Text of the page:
Djembe Rhythms are a type of African Drum Rhythm that usually refers to musical arrangements involving 2 or more drums, one of which being a djembe drum.
Although these drum rhythms are often called djembe rhythms, it tends to insinuate that these rhythms are all about the djembe drum, which they are not. Though calling them a djembe rhythm maybe be a way of identifying then a rhythm which is traditionally played on a djembe and dunun (or dunduns), rather than the counless other traditional drum rhythms that are found in Africa.
Master drummer Famoudou Konate and Seckou Conde playing in a djembe ensemble in Sanankoro, Hamana in Guinea in 2007
To further confuse things there are many drum rhythms that have are traditionally not played on djembe, which have been transitioned onto djembe, such as Djole (which is traditionally played on the Shiko drums) or Sabar (which is still mostly played on Sabar drums).
A traditional djembe rhythm usually has a corresponding , accompanying dance, which are associated with specific occassions, with each rhythm having a usual time and place. These days rhythms and dances may be performed at a wider range of events.
In general the djembefola usually leads the rhythms. He/she may play a call at the beginning of the rhythm and a may call some breaks during the rhythm which may or may not co-incide with certain dance steps or changes in direction.
An echauffement can also be particular to a certain rhythm, or rhythmic family, and can be initiated by either the djembefola or the dundunfola, but all drummers and dancer change their playing / dancing and create a sort of crescendo, after which things calm down, or the rhythm may end, or a break may be called.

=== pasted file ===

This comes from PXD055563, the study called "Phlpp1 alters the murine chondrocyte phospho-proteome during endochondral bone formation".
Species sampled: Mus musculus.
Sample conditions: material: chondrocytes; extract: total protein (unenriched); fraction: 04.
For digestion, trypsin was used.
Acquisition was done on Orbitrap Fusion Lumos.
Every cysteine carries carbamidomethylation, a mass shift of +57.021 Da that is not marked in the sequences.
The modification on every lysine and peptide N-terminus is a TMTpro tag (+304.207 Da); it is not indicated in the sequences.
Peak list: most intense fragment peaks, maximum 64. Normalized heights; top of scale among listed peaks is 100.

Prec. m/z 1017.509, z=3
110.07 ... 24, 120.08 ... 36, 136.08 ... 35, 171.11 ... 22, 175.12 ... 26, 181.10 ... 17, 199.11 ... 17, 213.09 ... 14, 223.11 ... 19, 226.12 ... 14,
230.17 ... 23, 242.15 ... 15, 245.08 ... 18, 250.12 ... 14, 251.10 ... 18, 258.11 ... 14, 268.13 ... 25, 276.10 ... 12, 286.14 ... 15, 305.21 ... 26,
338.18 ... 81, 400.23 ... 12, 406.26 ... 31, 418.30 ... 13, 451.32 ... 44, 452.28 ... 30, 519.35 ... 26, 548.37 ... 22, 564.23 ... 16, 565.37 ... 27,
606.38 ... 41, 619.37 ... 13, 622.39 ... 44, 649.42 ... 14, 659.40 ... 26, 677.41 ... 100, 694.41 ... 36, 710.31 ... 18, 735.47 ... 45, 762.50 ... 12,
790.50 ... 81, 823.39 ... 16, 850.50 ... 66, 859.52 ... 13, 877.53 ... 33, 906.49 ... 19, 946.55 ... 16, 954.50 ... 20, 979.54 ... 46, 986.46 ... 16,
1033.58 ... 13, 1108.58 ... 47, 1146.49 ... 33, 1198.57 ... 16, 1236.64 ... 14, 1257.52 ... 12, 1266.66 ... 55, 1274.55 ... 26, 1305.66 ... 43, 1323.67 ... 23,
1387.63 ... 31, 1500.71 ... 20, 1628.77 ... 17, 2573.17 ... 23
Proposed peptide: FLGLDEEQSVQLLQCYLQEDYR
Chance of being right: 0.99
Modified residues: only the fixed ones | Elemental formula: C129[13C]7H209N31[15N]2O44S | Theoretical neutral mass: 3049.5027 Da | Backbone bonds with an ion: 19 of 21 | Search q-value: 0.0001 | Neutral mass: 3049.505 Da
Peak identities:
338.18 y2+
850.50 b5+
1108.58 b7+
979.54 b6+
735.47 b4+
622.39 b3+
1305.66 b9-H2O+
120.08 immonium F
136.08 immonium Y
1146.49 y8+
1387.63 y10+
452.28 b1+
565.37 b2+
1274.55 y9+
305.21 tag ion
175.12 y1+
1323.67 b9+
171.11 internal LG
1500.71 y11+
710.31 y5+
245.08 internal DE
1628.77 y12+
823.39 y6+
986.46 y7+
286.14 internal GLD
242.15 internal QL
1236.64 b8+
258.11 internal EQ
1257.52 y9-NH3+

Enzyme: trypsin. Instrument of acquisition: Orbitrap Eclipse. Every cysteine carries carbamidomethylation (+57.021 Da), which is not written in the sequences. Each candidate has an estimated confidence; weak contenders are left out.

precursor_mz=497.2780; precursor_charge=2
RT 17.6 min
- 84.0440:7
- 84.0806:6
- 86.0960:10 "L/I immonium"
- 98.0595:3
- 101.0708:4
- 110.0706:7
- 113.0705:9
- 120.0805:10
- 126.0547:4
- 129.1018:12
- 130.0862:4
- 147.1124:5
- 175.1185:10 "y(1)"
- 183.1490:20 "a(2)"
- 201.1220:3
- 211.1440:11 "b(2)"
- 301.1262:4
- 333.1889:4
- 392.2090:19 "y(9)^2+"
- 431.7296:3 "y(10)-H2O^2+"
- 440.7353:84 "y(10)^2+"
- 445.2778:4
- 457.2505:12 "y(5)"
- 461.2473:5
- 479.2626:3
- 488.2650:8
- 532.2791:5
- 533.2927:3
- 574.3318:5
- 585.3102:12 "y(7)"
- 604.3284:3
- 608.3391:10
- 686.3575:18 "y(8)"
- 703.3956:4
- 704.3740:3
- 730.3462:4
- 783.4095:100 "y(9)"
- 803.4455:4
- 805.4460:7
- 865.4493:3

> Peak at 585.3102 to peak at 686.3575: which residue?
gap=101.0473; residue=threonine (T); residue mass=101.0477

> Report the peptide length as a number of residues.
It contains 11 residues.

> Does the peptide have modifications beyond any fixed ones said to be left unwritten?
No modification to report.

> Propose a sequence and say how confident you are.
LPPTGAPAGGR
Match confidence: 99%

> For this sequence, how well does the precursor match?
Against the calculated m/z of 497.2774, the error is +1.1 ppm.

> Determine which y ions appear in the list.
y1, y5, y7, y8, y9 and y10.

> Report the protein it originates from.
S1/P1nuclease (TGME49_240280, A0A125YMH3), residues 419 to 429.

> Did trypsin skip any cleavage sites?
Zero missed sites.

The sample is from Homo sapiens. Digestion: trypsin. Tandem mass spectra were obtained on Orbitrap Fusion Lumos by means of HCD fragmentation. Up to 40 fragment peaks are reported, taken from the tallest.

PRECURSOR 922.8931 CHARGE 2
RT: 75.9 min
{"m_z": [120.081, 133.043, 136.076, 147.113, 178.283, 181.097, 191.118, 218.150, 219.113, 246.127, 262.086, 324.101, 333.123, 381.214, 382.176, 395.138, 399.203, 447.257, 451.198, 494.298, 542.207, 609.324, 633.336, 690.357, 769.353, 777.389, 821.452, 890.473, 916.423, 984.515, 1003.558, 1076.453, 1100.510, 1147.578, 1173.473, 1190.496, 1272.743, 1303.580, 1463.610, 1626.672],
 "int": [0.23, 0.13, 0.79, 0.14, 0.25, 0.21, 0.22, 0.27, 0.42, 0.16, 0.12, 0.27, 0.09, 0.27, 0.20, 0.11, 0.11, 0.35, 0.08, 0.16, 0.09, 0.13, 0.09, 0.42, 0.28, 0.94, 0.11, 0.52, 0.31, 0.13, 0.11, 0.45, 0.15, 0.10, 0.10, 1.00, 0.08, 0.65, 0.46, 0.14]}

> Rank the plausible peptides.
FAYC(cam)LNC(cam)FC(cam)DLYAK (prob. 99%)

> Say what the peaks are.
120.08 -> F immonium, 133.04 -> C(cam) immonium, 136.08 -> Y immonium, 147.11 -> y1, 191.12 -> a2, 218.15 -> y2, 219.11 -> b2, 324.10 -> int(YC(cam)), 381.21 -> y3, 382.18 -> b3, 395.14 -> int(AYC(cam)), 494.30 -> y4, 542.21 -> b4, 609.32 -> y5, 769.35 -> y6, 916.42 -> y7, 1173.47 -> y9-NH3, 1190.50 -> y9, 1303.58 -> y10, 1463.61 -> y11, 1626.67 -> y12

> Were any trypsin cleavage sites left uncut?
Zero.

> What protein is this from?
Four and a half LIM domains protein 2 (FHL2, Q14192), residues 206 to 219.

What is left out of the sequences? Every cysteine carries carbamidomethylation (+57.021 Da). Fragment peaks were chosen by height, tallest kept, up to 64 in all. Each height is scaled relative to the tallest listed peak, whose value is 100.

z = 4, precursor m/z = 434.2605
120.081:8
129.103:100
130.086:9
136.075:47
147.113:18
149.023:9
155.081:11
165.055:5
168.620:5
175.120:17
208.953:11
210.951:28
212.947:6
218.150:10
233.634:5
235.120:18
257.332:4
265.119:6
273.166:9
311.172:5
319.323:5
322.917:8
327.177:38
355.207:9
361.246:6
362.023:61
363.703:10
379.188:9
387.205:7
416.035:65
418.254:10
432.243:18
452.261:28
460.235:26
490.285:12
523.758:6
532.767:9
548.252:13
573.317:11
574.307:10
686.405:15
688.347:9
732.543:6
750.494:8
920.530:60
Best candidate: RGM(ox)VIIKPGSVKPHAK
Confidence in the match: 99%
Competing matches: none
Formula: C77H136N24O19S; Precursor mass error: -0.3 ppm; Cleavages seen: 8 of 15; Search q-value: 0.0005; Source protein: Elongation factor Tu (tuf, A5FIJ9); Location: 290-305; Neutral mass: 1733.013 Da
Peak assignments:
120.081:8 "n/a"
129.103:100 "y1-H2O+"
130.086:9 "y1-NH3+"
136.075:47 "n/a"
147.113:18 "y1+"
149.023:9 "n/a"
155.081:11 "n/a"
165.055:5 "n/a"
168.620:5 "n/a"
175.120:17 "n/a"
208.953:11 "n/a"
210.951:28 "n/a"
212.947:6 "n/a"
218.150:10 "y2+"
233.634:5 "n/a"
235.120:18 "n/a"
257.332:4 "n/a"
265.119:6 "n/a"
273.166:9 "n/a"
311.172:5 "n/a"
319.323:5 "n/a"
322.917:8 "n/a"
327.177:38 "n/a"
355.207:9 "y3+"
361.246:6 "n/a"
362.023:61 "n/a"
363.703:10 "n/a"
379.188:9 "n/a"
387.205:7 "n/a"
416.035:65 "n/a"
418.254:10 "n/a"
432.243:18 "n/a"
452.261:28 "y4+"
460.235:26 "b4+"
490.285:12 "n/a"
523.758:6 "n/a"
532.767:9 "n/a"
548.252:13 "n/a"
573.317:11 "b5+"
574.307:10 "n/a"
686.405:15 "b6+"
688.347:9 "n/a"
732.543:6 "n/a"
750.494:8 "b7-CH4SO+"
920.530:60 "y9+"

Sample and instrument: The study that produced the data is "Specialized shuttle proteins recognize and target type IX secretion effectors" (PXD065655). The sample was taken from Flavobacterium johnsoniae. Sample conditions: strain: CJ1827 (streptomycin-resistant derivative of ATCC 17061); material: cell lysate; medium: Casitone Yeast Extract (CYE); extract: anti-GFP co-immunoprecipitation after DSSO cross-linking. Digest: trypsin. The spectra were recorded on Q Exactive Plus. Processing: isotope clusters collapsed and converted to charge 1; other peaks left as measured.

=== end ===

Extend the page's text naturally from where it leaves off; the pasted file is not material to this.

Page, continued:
There are many different styles of djembe rhythm. These difference come down to geographical location, and hence different ethnic groups and the evolution of cultural practices in disperate locations and different ethnic groups, such as Maninka, Susu and Bamana. A 'djembe style' is not somethig that's easy to define, in part because styles are continually evolving.
A high level breakdown of the 'djembe rhythm' styles might look something like this:
Here is a list of traditional Maninka djembe rhythms.
The term "djembe rhythm" may also refer to a rhythm from another tradition that has been adapted to be played on djembe, such as djole, which is traditionally played on the Siko drums.
We have a few different resources on djembe rhythms and african drum rhythms here on djembefola.com.
Our latest project with Tasumakan is what we believe is the best way to learn djembe besides learning from an experienced teacher.
Here is a non-definitive list of traditional Mande djembe rhythms.
Molekani Djou jee
Soli de Manian
ZaouliSi vous souhaitez découvrir plus d’informations sur les rythmes de djembè, n'hésitez pas à consulter l'encyclopédie mandingue de www.djembefola.fr qui référence près de 250 rythmes avec leurs partitions, des sons ainsi que les pistes de CD connues, mais aussi vidéos de percussions et danses et les chants associés.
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